Chronicle of Higher Education
March 23, 2001


Before stepping down at the end of March, University of Tokyo [7] president and head of the Japan Association of National Universities, Shigehiko Hasumi, blasted the government’s plans to privatize public universities and criticized the general lack of funding. His views reflected the general opinion of Japan’s 99 public universities that the privatization trend ignores the human and financial resources necessary to uphold quality education.

Japanese government officials recently announced their intention to make national universities more independent, forcing schools to increase their revenue through tuition hikes and operations cutbacks. Hasumi called the plan a political ploy, intended to reduce the number of civil servants by the 25 percent previously pledged by the government.

In addition, Hasumi criticized the country’s public funding for universities, which he says is chronically insufficient. Japan gives about 0.5 percent of its GDP to higher education, whereas the United States and France invest around 1 percent, he said.

The Japan Times
March 16, 2001

In a surprising decision by the Education Ministry [8], Japan will henceforth grant credit for study abroad programs and some courses administered online. An advisory board recommended the measures in November 2000, but few expected the ministry would comply because of its traditionally negative stance toward international education. Just recently, the ministry refused to accredit degrees earned at American island programs in the country.

Relative to the United States, Japanese education places less emphasis on student-teacher cooperation, a crucial ingredient in effective online learning. However, in its recommendation, the ministry made clear that online courses could only be accredited if teachers were accessible by e-mail. Many are skeptical that this forced relationship will appeal to students and teachers, and that as a result, online courses will suffer. In addition, while some insist the opening of the Japanese market will boost U.S. distance-education development, there is doubt surrounding the level of enthusiasm for courses conducted in English.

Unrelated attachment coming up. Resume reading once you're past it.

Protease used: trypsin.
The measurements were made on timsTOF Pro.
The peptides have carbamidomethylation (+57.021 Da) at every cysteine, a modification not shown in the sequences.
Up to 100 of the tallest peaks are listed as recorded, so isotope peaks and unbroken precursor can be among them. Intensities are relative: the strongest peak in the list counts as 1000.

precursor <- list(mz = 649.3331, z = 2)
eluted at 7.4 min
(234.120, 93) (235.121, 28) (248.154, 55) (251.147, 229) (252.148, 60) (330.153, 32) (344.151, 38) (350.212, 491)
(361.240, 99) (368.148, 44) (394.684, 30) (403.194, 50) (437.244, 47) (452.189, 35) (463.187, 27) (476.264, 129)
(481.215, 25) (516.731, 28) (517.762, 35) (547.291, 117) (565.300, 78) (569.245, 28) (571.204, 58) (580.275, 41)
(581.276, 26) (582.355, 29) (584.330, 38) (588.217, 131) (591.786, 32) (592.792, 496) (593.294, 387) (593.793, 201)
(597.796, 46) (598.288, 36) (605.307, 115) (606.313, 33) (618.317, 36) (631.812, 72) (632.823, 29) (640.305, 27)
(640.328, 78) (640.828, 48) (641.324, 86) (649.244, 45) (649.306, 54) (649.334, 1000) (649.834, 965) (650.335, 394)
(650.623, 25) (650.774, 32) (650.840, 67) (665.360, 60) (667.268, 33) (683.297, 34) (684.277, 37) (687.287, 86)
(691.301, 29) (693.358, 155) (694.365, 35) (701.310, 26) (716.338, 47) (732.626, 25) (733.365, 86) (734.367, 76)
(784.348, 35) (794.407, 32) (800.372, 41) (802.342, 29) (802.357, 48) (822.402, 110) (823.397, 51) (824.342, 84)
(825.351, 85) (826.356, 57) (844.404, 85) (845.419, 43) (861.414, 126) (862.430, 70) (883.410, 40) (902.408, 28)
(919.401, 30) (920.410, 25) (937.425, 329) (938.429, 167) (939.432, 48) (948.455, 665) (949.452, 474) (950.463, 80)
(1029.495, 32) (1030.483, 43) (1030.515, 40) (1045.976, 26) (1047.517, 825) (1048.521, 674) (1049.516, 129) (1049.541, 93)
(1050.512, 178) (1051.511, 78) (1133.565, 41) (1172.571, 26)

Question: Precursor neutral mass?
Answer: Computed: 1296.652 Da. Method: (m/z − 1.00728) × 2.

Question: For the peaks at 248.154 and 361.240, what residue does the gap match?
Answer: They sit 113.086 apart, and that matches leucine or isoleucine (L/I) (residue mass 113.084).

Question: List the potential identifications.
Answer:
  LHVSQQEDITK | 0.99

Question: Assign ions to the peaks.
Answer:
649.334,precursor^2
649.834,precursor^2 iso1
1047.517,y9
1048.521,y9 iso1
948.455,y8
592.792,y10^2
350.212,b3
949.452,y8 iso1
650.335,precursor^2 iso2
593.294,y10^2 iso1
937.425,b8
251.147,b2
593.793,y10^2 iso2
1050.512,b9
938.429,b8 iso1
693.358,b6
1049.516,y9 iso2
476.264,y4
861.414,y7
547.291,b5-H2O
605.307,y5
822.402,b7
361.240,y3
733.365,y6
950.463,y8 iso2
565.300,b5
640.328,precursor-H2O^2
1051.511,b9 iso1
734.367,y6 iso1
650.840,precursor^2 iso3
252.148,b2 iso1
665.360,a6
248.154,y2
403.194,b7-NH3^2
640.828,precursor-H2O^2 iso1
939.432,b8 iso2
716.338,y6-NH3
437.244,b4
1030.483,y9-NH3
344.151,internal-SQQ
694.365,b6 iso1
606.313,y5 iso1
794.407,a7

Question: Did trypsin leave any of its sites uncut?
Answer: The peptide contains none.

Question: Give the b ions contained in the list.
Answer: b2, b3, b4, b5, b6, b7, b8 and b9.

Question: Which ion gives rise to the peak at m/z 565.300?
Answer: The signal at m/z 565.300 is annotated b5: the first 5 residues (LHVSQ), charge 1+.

The Chronicle of Higher Education
April 13, 2001


Prime Minister Mahathir recently presented the country’s new five-year development plan, which includes critical changes in some educational policies. The goal of the plan is to produce a large pool of skilled workers who will, in turn, fuel the country’s information technology industry. To this end, Mahathir’s plan aims to reach a 3:2 ratio of science to arts students in tertiary education by the year 2005.

Mahathir also called for the extension of quality education into the countryside, where students traditionally have lacked the resources to compete with their urban-trained colleagues. The Malaysian education system has been accused of being racist and segregationist for its sharp drop-off in educational resources outside its urban centers.

In addition, the plan will promote:

The basic objective of the plan is to increase productivity behind a growing population of learned and highly skilled technological workers.

Straits Times
April 23, 2001


In its efforts to provide tertiary education to a projected one in four Singaporeans, the country is attempting to open up 5,000 university enrollments in the next year. The ambitious plan has generated a debate among educators and policymakers about the origin of these new spaces and a possible compromise of quality within the expanding universities.

The three national universities — National University of Singapore [9] (NUS), Nanyang Technological University [10] (NTU) and Singapore Management University [11] (SMU) — take in a total of 10,000 new students yearly. To reach the government’s goal of 15,000 would mean that enrollments at NUS and NTU, which together account for 80 percent of student enrollments, could increase by as much as 50 percent. Officials at the universities complain that such an undertaking would necessitate a significant bolstering of resources and funding to maintain their educational standards and positions as top-tier research institutions. An alternative to the inflation of current institutions would be the establishment of a fourth university.

The plan is part of the country’s efforts to develop the burgeoning knowledge-based economy, which has strained the national supply of highly skilled workers.

Straits Times
April 25, 2001

South Korea

Inje University [12] in Kimhae, South Kyongsang Province, announced that it has established a research center for overseas adoptees. The school will accept 10 students per semester who were orphans adopted in countries outside of their native Korea. The major courses of instruction will cover national history and the Korean language.

Officials at the school said it was their contribution to society, since the government lacks any support program for overseas adoptees. The school has also set up a homepage [13] catering to this group.

Korea Herald
Dec. 4, 2000